Excel’s power tools — PowerQuery and PowerPivot — aren’t just for complicated analyses
Here’s a basic dataset that it worked wonders on!
The overview and analysis below shows the application of Excel’s power tools — PowerQuery and PowerPivot — to a basic, but robust dataset.
The point of this is to highlight that PowerQuery and PowerPivot ARE NOT just for big, complicated projects and data analysis efforts.
Everyday analysis is simplified by just obtaining a basic understanding of the Power Tools. 💣
👉 My financial advisor maintains a dataset, in Excel, that reflects investments at the Individual holding level (e.g., individual equities, mutual funds, bond funds, etc
👉 This dataset contains monthly data for the last 5 years
👉 Each record reflects specific attributes of the holding, but, in many cases, it is still to granular for the summary level analysis I want to get to
Enter Excel’s power tools — PowerQuery and the PowerPivot Data Model…
In two hours, I imported the holdings detail and built the following:
👉 Cleaned the Holdings Data, eliminating extraneous fields I didn’t need and properly formatted the data types
👉 Built a Dynamic Date Table (in PowerQuery rather than DAX) to increase flexibility of data for analysis
👉 Created two “lookup” tables that will enable summarizing the data at a higher level (e.g., Equities, Fixed Income, and Cash)
👉 Created relationships between the FACT (or transaction) table (Holdings) and the DIMENSION (lookup) tables I created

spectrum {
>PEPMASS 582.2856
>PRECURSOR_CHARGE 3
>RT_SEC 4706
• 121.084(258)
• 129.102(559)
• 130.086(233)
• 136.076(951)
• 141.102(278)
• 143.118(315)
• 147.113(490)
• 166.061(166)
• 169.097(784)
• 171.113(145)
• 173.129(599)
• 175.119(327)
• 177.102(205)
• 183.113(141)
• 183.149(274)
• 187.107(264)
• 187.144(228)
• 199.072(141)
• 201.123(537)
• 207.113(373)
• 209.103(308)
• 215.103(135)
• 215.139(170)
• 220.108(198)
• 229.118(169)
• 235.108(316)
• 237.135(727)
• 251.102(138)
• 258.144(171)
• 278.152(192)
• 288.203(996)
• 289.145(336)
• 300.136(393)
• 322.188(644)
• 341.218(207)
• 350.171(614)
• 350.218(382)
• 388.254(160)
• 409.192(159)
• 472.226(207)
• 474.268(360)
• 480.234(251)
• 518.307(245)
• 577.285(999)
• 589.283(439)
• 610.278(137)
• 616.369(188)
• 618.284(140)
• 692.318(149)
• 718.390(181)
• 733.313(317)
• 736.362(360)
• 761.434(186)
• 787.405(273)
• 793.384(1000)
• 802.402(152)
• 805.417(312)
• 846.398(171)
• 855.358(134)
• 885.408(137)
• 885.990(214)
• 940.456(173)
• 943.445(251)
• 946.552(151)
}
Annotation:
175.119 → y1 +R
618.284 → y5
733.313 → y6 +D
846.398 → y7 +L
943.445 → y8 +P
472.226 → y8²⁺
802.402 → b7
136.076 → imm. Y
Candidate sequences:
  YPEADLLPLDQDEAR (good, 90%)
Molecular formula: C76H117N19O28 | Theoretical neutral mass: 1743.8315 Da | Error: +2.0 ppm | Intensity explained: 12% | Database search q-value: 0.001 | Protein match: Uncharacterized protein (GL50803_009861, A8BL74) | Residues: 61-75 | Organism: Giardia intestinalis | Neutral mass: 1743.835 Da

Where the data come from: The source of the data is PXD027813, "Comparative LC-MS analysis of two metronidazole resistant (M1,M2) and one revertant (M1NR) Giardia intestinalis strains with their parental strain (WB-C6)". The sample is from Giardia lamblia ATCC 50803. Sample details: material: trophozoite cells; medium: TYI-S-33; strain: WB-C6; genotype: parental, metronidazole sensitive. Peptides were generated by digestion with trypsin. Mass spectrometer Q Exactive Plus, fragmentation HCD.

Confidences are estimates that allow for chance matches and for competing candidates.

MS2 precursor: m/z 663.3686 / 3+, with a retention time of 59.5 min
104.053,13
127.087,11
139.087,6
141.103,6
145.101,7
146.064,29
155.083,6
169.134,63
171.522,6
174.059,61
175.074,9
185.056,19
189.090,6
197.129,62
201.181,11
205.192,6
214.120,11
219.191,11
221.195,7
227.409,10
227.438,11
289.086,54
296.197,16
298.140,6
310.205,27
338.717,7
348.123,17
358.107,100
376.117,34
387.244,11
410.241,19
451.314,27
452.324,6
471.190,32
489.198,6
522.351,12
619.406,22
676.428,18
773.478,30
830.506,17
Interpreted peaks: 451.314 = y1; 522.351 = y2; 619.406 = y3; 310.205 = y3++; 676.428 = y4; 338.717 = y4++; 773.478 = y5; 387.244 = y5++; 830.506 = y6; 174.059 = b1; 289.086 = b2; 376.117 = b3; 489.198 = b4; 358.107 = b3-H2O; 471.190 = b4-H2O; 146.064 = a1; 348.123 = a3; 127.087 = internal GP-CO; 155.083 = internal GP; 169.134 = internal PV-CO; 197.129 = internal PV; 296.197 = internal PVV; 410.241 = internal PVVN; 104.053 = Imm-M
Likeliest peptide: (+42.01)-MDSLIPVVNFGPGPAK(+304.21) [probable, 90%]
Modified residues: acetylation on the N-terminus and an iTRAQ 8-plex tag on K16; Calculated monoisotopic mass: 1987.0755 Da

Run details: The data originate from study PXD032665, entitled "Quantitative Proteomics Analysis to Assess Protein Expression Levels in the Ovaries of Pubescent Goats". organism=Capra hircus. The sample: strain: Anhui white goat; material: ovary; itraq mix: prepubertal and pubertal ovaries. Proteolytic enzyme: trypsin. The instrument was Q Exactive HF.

👉 Added three DAX measures — Total Market Value, Average Market Value, and a COUNT of Holdings. This provides significant benefits for analysis and Pivot Table purposes.
👉 Finally, I hid four Fields in the Holdings table from the Client View so that they don’t appear in the Pivot Table field choices (simplifying the Pivot Table options and creation)
Here’s just a few of the benefits:
1️⃣ No changes to the underlying dataset. Going forward, that is maintained as it has been.
2️⃣ No formulas necessary. No VLOOKUPS, etc. Multiple tables relationships exist.
3️⃣ Pivot Tables can be developed using multiple tables.
4️⃣ Explicit DAX Measures are much more flexible than allowing the pivot tables to perform the calculations. Formatting carries over to any pivot tables created.
5️⃣ An additional benefit of building this Data Model in Excel is that it can be imported directly into PowerBI, enabling easy preparation of advanced visualizations of the data!
If these tools are new to you, just dive in. The water is warm. 😀